A Republican-led group within the House Armed Services Committee recently voted to ban the U.S. Department of Defense from paying more for biofuels used for military vehicles than regular fuels, putting at risk hundreds of millions of dollars worth programs approved during the past few years for the purpose of cutting foreign-oil dependency, according to Talking Points Memo.
The projects that may be on the chopping block include the Air Force's testing of a blend of camelina (made from a mustard-like plant) and jet fuel for its Thunderbirds show-pilot team and the Navy's testing of other biofuels used in both ships and planes flown by its Blue Angels team. The biofuels programs had been enacted in part to cut some of the $300 billion in annual U.S. spending on crude oil as well as to boost revenue flowing through U.S. farms. Last year, the Pentagon said it pays around $400 a gallon for fuel in Afghanistan.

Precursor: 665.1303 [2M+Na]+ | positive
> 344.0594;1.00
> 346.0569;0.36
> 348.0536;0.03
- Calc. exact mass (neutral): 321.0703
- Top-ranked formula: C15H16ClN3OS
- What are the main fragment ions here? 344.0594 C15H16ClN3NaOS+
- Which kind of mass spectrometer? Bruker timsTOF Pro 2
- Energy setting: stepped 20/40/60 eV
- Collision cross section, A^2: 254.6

Last August, the USDA teamed with the Defense Department on a three-year, $510 million project that involved developing biofuels for the private sector. The prior month, ASTM International, which writes technical standards for global industries, green-lit the use of renewable fuels in military and commercial aircraft. Components of the renewable fuel were to come from sources such as algae, camelina, jatropha or tallow (animal fats).